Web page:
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Subduction

Subduction

In Geology, it is called subduction to the sinking of a lithospheric plate of an oceanic nature under an adjacent plate, usually of a continental nature.

It is a mechanism that conditions the creation of ocean trenches, high pressure and low temperature metamorphism, and the origin of earthquakes whose epicenters are distributed along the Benioff plane.

Similar subduction planes have been proven along almost all Pacific-type coasts. Many of these areas reveal a larger fault system that runs parallel to the general mountainous system.

During subduction, the oceanic crust penetrates the mantle and melts. When recycled continuously, there are no areas of the modern crust of the oceans that are more than 200 million years old. The cortical blocks move and collide constantly when they are transported by the different plates.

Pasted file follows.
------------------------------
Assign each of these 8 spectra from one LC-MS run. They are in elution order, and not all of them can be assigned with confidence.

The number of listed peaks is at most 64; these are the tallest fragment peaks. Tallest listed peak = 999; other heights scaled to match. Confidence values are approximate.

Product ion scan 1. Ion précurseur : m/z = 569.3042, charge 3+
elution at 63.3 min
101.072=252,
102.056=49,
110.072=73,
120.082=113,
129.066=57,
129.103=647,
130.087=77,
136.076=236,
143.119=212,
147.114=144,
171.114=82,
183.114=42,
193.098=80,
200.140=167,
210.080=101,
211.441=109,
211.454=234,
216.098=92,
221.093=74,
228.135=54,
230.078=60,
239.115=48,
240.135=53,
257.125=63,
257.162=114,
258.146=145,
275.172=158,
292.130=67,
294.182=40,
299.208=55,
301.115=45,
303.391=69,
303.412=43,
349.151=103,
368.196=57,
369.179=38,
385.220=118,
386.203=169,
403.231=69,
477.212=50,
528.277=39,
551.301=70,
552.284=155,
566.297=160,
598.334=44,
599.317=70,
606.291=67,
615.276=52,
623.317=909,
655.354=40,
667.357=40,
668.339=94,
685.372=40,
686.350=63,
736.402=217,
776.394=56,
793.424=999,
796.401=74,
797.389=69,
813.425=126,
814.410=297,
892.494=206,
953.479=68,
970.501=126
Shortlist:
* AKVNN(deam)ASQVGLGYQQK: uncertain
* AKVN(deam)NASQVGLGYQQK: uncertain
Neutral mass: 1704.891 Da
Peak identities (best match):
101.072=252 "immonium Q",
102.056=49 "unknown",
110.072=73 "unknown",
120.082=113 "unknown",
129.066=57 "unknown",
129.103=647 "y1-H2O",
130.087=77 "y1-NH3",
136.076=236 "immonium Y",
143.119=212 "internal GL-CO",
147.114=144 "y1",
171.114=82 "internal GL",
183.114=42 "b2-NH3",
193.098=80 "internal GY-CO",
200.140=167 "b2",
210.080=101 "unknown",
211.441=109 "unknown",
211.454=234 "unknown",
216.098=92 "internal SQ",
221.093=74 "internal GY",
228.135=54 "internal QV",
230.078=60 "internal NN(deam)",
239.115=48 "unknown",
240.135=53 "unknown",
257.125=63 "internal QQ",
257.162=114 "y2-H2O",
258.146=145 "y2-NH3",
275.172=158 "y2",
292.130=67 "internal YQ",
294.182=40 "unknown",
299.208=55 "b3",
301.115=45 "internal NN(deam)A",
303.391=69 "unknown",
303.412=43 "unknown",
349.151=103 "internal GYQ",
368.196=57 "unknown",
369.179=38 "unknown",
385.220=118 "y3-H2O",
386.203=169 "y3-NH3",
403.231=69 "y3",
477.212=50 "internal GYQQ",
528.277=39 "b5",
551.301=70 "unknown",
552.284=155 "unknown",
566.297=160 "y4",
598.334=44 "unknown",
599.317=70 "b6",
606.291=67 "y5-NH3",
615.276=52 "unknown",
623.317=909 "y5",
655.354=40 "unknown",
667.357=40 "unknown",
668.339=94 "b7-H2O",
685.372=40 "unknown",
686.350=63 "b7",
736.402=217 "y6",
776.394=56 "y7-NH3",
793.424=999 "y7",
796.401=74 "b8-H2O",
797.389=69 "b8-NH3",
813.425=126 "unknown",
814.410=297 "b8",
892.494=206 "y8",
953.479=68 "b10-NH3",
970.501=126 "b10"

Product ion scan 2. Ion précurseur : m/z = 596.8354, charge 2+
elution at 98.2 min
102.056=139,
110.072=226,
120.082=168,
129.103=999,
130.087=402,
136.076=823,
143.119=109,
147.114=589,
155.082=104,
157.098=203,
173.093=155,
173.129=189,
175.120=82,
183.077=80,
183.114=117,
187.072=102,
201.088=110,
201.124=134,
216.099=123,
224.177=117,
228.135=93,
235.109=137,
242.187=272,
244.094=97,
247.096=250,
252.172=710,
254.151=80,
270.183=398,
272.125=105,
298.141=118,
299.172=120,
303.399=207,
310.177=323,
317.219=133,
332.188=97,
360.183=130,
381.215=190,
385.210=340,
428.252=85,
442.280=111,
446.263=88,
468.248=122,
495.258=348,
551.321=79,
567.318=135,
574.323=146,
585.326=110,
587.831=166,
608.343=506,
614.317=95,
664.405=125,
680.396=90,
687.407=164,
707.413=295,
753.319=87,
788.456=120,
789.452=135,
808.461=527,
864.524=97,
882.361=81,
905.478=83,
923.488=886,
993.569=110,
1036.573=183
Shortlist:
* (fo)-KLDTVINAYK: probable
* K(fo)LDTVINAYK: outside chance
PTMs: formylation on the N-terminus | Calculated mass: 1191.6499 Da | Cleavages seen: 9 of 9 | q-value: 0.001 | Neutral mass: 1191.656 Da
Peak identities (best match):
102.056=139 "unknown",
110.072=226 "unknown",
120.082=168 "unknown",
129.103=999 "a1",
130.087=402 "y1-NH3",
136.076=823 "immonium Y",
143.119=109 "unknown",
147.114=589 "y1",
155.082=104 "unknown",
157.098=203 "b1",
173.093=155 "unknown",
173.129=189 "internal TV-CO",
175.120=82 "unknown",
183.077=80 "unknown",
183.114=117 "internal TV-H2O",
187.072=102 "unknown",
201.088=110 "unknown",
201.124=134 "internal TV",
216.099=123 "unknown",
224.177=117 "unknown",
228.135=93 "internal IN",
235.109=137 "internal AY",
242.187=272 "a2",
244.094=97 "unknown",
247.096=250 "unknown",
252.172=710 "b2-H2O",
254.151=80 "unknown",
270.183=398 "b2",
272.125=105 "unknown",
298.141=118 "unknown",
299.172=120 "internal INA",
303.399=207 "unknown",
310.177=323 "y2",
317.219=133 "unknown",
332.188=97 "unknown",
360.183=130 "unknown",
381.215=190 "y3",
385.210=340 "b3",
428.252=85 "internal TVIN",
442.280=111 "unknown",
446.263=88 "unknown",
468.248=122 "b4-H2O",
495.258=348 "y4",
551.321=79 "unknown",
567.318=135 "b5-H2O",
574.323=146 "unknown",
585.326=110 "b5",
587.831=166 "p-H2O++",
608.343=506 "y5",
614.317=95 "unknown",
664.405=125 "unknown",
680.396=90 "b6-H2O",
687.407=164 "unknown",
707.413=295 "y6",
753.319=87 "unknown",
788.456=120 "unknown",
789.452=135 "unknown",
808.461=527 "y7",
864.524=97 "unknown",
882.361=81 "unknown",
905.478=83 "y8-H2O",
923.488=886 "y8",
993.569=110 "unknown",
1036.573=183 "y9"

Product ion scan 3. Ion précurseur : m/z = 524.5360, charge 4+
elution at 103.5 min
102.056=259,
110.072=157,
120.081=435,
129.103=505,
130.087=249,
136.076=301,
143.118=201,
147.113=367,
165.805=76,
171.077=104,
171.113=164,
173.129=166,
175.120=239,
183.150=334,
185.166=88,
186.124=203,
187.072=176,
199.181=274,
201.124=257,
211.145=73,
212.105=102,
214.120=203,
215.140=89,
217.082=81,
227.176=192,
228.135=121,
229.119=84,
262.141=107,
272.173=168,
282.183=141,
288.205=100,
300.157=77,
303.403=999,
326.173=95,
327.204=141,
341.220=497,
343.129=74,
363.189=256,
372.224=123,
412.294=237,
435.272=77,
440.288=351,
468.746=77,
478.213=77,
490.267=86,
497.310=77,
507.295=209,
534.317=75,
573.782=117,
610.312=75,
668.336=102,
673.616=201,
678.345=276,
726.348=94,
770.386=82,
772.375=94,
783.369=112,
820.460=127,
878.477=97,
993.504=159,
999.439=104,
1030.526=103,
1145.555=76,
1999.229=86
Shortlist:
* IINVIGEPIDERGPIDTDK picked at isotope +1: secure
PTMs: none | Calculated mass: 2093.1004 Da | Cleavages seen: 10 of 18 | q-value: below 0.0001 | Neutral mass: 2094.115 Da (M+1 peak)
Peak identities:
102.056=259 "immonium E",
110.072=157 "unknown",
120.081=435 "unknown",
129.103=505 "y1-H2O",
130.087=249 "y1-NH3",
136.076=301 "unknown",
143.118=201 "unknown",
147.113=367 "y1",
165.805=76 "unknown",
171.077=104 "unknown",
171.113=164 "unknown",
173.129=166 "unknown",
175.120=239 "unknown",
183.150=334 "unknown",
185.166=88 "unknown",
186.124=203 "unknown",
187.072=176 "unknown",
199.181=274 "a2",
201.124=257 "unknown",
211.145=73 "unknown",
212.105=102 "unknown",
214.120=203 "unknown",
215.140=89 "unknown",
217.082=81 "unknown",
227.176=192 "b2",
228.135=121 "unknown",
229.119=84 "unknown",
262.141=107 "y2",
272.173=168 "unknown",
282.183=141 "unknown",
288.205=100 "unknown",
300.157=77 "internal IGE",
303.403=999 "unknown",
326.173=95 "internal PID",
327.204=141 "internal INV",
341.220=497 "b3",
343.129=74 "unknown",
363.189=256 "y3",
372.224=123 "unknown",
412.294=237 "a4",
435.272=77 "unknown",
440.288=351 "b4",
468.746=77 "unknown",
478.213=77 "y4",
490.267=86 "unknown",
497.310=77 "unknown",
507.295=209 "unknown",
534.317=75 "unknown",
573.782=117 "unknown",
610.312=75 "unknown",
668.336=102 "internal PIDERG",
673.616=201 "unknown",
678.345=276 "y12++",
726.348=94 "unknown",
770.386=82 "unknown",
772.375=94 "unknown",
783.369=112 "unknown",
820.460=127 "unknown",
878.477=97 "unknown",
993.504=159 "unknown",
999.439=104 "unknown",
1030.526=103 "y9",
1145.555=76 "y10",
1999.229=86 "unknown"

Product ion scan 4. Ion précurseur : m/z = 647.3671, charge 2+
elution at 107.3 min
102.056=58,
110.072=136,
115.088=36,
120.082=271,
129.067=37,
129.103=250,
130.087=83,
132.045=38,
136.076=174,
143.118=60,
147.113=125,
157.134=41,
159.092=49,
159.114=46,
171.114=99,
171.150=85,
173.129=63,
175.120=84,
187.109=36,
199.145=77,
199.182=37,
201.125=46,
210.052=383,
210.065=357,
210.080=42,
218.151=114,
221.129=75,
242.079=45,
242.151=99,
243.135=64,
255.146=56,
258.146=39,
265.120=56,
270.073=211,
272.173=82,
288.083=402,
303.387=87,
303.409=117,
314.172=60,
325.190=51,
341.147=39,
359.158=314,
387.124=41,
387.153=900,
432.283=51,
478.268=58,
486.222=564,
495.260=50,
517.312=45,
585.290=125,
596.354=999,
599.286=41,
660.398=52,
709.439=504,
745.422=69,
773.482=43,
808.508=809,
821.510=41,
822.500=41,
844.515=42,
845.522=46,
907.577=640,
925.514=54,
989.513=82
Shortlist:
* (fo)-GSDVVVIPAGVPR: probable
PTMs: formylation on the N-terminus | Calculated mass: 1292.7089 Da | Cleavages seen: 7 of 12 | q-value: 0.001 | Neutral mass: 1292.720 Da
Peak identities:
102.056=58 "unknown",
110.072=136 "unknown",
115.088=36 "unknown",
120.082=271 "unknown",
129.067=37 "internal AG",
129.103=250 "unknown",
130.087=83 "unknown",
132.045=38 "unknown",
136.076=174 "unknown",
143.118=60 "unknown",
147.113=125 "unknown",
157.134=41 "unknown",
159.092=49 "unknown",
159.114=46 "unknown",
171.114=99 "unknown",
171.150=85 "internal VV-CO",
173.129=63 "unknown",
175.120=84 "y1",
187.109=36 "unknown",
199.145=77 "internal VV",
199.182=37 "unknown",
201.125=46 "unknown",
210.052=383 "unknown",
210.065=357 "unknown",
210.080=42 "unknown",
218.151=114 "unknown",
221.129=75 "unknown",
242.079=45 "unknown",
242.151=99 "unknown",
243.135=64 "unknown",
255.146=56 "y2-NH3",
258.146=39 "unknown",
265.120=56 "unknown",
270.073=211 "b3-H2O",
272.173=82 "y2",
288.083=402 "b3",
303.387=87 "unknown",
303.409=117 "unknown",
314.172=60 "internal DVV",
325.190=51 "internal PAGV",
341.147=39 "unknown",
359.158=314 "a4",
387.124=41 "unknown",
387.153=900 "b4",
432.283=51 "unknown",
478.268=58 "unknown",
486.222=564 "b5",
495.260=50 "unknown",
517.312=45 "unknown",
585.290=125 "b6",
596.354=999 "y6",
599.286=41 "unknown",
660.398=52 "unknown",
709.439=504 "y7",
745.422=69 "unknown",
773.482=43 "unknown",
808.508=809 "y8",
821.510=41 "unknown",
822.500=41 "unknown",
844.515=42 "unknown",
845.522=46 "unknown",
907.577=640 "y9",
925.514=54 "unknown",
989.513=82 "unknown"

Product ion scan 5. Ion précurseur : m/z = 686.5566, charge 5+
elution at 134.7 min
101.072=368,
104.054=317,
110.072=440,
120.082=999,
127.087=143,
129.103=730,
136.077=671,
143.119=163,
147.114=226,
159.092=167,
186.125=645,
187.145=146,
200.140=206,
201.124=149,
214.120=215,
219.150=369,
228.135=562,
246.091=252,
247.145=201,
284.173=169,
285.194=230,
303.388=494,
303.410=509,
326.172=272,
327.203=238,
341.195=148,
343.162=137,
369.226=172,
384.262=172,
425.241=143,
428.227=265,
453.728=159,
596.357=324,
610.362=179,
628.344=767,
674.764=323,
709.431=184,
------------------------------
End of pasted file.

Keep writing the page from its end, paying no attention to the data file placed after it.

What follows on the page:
An important consequence of the fusion of the subducted oceanic crust is the production of new magma. When the crust melts, the magma that forms rises from the subduction plane, inside the mantle, to erupt on the earth's surface.

The eruptions of molten subduction magma have created long and arched chains of volcanic islands, such as Japan, the Philippines and the Aleutians.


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